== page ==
The Metropolitan Police has said it will “deal robustly” with the harassment of MPs outside the Houses of Parliament.
It comes after Conservative Remainer MP Anna Soubry was called a “Nazi” by Brexit supporters during a live TV interview.
At least 55 MPs wrote to Met Police Commissioner Cressida Dick to express concerns about security following the abuse on Monday.
Ms Soubry was branded a Nazi and a “liar” during interviews with BBC and Sky on College Green opposite Parliament. She was later verbally abused, called “scum” and jostled as she tried to re-enter the Palace of Westminster.
The MP criticised the lack of police response after officers failed to intervene and said protesters should be prosecuted under public order laws.
College Green is used by the media to interview politicians and is a popular location for pro and anti-Brexit protesters.
On Tuesday, Deputy Assistant Commissioner Laurence Taylor for Met Operations said Scotland Yard was assessing if a crime had been committed and that no arrests have been made.
He said: “We will deal robustly with incidents of harassment and abuse against anyone where that harassment or abuse constitutes a criminal offence.
“Officers in the area have been briefed to intervene appropriately where they hear or see breaches of the law.”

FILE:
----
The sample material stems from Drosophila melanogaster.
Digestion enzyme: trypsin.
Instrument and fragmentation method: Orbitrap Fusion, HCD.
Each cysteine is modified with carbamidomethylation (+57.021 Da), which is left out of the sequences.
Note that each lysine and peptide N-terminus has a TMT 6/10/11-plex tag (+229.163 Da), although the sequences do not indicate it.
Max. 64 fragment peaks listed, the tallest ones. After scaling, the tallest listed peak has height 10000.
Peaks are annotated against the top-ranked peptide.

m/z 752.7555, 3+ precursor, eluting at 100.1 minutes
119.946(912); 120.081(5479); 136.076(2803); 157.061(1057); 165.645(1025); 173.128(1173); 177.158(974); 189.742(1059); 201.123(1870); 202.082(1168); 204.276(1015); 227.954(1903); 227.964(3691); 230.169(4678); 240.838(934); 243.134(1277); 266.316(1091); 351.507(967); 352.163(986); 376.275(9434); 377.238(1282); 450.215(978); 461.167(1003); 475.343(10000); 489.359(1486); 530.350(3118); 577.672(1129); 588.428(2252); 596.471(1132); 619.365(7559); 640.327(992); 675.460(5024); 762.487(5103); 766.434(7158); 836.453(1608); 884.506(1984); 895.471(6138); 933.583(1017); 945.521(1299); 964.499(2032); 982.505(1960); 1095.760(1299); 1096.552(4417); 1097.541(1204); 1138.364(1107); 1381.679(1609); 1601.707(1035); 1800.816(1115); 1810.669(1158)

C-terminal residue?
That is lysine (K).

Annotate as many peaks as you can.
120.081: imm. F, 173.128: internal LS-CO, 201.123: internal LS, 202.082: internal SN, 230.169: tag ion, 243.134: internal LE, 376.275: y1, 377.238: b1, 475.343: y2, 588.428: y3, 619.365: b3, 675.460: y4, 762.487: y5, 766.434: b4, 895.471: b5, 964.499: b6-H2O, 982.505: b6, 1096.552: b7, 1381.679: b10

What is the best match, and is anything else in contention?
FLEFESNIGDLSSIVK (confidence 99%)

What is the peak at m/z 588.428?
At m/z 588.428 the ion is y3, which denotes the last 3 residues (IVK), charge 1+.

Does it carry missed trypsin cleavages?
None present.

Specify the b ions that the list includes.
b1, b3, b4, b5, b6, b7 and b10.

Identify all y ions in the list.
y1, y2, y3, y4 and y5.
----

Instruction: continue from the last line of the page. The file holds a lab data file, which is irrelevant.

The letter to the Met Police, signed by a cross-party group of MPs both for and against Brexit, was coordinated by Labour’s Stephen Doughty.
It read: “We write to express our serious concerns about the deteriorating public order and security situation in and around the exterior of the Parliamentary estate including College Green.
“After months of peaceful and calm protests by groups representing a range of political views on Brexit, an ugly element of individuals with strong far right and extreme right connections – which your officers are well aware of – have increasingly engaged in intimidatory and potentially criminal acts targeting Members of Parliament, journalists, activists and members of the public.”
House of Commons Speaker John Bercow said he was “concerned” about a “pattern of protest” targeting female MPs and journalists.
Health Secretary Matt Hancock told BBC Two’s Newsnight that the police needed to look “very closely” at the way MPs are treated.
He said: “We’ve got to make sure that MPs and indeed all of us can make these arguments about the future of our country, which people feel very strongly, and even if they disagree, disagree in a reasonable but a civilised way.”
During her interview with BBC presenter Simon McCoy, Ms Soubry said: “I do object to being called a Nazi, actually.
“I just think this is astonishing, this is what has happened to our country. But let’s try and move on and be positive about things.
“I’m also a lass from Worksop, so I don’t get scared by these people or intimidated. I was a reporter during the miners’ strike, so I don’t feel physically intimidated.
“My difficulty is I want to respond and you mustn’t, so I’m really behaving myself.”